Generally speaking, language processing is a job for the brain's left hemisphere. That's true whether that language is spoken, written, or signed. But researchers reporting in the Cell Press journal Current Biology on August 17 have discovered an exception to this rule in a most remarkable form: whistled Turkish.
"We are unbelievably lucky that such a language indeed exists," says Onur Güntürkün of Ruhr-University Bochum in Germany. "It is a true experiment of nature."
Whistled Turkish is exactly what it sounds like: Turkish that has been adapted into a series of whistles. This method of communicating was popular in the old days, before the advent of telephones, in small villages in Turkey as a means for long-distance communication. In comparison to spoken Turkish, whistled Turkish carries much farther. While whistled-Turkish speakers use "normal" Turkish at close range, they switch to the whistled form when at a distance of, say, 50 to 90 meters away.
"If you look at the topography, it is clear how handy whistled communication is," Güntürkün says. "You can't articulate as loud as you can whistle, so whistled language can be heard kilometers away across steep canyons and high mountains."
Whistled Turkish isn't a distinct language from Turkish, Güntürkün explains. It is Turkish converted into a different form, much as the text you are now reading is English converted into written form. Güntürkün, who is Turkish, says that he still found the language surprisingly difficult to understand.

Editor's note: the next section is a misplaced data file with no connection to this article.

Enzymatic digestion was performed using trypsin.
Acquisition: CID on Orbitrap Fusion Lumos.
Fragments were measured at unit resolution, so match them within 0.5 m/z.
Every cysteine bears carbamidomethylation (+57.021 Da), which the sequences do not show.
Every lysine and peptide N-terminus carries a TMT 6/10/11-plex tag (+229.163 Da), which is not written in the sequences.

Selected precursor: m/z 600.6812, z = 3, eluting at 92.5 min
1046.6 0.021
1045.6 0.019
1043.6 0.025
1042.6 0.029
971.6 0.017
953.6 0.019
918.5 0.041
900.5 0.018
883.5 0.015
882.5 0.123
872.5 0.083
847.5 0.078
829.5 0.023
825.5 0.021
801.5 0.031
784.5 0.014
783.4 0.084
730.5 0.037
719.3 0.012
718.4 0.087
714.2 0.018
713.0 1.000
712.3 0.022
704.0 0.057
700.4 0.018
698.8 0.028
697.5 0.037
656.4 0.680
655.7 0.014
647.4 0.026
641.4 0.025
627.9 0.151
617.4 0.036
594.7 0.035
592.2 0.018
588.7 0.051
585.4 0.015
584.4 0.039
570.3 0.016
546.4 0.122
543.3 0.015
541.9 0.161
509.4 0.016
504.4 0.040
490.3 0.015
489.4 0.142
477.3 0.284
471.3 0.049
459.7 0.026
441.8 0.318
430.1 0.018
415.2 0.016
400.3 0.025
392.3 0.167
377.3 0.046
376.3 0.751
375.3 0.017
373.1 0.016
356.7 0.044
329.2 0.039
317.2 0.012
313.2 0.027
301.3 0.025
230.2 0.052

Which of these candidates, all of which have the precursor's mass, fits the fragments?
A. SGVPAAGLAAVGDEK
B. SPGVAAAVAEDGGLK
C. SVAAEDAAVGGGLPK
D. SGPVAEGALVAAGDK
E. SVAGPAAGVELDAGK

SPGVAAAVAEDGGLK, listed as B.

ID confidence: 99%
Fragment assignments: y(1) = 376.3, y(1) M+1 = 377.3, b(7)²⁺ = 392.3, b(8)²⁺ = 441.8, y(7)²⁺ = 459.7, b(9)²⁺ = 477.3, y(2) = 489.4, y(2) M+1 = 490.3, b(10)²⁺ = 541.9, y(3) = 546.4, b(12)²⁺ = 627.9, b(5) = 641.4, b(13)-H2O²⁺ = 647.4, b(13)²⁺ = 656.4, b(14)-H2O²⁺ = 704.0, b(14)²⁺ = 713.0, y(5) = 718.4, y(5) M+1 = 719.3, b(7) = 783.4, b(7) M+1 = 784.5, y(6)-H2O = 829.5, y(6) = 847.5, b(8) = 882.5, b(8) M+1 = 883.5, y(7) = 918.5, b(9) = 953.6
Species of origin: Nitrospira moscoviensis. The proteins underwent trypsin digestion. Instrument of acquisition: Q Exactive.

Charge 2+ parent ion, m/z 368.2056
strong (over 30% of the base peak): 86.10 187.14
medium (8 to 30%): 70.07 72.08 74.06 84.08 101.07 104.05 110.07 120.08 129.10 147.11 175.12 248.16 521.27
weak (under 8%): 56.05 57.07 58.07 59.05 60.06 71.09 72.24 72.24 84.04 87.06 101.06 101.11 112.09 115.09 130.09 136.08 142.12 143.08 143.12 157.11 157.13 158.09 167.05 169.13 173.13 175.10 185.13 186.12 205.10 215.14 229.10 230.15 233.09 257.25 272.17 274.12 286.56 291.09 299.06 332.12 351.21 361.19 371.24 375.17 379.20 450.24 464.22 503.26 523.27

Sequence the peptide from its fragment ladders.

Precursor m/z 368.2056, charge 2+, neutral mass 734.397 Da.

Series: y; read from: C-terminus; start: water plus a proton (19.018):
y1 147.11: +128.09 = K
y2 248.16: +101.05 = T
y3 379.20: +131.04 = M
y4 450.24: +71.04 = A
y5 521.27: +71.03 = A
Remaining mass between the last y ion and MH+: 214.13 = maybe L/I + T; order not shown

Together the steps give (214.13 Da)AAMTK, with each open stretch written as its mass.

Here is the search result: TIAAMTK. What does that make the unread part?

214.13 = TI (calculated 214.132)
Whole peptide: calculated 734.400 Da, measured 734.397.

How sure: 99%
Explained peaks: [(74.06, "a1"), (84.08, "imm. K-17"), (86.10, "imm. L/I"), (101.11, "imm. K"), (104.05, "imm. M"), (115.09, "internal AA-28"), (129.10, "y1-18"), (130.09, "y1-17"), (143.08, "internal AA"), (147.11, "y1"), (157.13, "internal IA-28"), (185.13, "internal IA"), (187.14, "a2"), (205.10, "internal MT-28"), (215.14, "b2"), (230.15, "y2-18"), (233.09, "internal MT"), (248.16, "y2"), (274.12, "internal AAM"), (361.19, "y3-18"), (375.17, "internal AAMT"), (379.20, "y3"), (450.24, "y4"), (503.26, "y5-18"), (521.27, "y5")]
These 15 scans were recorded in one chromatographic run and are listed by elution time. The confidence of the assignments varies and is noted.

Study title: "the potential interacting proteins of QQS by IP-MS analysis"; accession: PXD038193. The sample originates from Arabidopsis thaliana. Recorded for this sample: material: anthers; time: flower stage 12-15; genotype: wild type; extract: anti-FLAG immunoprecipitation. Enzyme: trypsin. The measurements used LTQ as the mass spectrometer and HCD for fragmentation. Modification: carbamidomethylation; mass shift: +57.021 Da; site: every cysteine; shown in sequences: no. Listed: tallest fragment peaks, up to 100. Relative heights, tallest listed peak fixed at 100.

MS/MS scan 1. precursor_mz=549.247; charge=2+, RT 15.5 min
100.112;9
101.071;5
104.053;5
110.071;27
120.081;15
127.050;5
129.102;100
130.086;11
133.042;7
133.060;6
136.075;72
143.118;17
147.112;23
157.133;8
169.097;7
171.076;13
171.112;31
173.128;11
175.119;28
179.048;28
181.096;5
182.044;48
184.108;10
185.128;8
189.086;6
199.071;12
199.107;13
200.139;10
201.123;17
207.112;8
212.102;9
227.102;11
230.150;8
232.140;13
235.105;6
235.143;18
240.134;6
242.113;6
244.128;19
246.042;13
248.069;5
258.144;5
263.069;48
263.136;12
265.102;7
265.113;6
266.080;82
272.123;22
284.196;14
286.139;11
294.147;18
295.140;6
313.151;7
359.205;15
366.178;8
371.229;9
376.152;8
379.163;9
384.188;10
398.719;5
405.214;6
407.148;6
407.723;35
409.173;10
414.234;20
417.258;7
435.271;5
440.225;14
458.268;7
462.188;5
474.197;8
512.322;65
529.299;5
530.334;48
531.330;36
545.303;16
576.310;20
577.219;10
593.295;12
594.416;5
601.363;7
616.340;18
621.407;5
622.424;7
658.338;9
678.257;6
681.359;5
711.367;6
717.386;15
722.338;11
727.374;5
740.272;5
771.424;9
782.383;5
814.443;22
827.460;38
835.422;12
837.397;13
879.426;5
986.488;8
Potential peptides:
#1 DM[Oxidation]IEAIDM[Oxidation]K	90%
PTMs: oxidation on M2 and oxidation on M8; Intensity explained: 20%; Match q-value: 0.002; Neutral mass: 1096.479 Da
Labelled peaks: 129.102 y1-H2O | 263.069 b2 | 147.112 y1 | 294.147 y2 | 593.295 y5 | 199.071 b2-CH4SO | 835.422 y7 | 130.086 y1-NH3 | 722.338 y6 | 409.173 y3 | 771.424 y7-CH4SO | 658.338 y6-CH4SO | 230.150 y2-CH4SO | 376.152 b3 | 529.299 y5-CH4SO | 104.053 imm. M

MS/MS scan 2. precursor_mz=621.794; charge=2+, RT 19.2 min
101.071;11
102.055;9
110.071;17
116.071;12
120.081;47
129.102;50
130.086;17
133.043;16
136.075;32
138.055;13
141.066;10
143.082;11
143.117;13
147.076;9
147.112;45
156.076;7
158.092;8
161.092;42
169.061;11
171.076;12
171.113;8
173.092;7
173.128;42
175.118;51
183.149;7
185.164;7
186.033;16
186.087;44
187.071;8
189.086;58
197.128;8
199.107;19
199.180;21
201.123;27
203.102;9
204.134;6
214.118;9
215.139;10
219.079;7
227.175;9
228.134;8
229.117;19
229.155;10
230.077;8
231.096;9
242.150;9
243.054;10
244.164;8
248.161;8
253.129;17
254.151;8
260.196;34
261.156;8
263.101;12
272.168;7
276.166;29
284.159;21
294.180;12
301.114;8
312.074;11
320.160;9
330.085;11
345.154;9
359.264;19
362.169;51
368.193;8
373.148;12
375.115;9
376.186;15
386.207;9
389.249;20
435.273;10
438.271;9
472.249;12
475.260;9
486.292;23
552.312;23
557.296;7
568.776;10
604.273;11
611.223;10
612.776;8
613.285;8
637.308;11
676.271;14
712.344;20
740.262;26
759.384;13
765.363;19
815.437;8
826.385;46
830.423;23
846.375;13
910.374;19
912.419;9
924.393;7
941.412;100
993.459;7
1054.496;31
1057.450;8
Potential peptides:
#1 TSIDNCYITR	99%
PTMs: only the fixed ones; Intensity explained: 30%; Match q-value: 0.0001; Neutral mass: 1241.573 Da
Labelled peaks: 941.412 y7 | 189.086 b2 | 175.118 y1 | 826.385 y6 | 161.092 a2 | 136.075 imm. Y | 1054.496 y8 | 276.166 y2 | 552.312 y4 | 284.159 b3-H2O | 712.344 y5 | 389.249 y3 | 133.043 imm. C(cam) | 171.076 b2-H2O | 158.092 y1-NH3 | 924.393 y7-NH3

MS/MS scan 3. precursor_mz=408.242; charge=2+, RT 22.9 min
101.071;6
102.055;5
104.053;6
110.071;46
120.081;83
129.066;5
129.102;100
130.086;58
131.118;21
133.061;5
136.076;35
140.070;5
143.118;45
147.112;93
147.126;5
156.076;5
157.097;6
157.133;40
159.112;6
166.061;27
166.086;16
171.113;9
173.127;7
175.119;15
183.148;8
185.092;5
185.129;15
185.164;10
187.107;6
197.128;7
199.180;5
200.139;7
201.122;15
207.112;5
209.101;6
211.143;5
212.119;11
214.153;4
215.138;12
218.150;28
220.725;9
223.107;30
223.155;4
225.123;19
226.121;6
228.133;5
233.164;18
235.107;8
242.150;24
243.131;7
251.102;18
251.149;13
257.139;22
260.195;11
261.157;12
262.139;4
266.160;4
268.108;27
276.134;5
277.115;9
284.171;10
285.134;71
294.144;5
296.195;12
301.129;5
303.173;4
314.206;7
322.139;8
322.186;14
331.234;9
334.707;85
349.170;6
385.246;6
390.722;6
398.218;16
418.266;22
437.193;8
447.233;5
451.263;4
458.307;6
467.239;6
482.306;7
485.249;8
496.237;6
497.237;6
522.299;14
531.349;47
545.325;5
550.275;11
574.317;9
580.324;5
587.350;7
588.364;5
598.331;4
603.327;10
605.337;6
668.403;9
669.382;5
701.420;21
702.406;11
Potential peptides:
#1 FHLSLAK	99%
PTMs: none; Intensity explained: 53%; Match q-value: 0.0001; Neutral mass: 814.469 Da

"As a native Turkish-speaking person, I was struck that I did not understand a single word when these guys started whistling," he says. "Not one word! After about a week, I started recognizing a few words, but only if I knew the context."
Whistled Turkish is clearly fascinating in its own right, but Güntürkün and his colleagues also realized that it presented a perfect opportunity to test the notion that language is predominantly a left-brained activity, no matter the physical structure that it takes. That's because auditory processing of features, including frequency, pitch, and melody—the stuff that whistles are made of—is a job for the right brain.
The researchers examined the brain asymmetry in processing spoken versus whistled Turkish by presenting whistled-Turkish speakers with speech sounds delivered to their left or right ears through headphones. The participants then reported what they'd heard. While individuals more often perceived spoken syllables when presented to the right ear, they heard whistled sounds equally well on both sides.
"We could show that whistled Turkish creates a balanced contribution of the hemispheres," Güntürkün says. "The left hemisphere is involved since whistled Turkish is a language, but the right hemisphere is equally involved since for this strange language all auditory specializations of this hemisphere are needed."
That's important, the researchers say, because it means that the left-hemispheric dominance in language does depend on the physical structure the language takes. They now plan to conduct EEG studies to look even more closely at the underlying brain processes in whistled-Turkish speakers.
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Current Biology, Güntürkün et al.: "Whistled Turkish alters language asymmetries" dx.doi.org/10.1016/j.cub.2015.06.067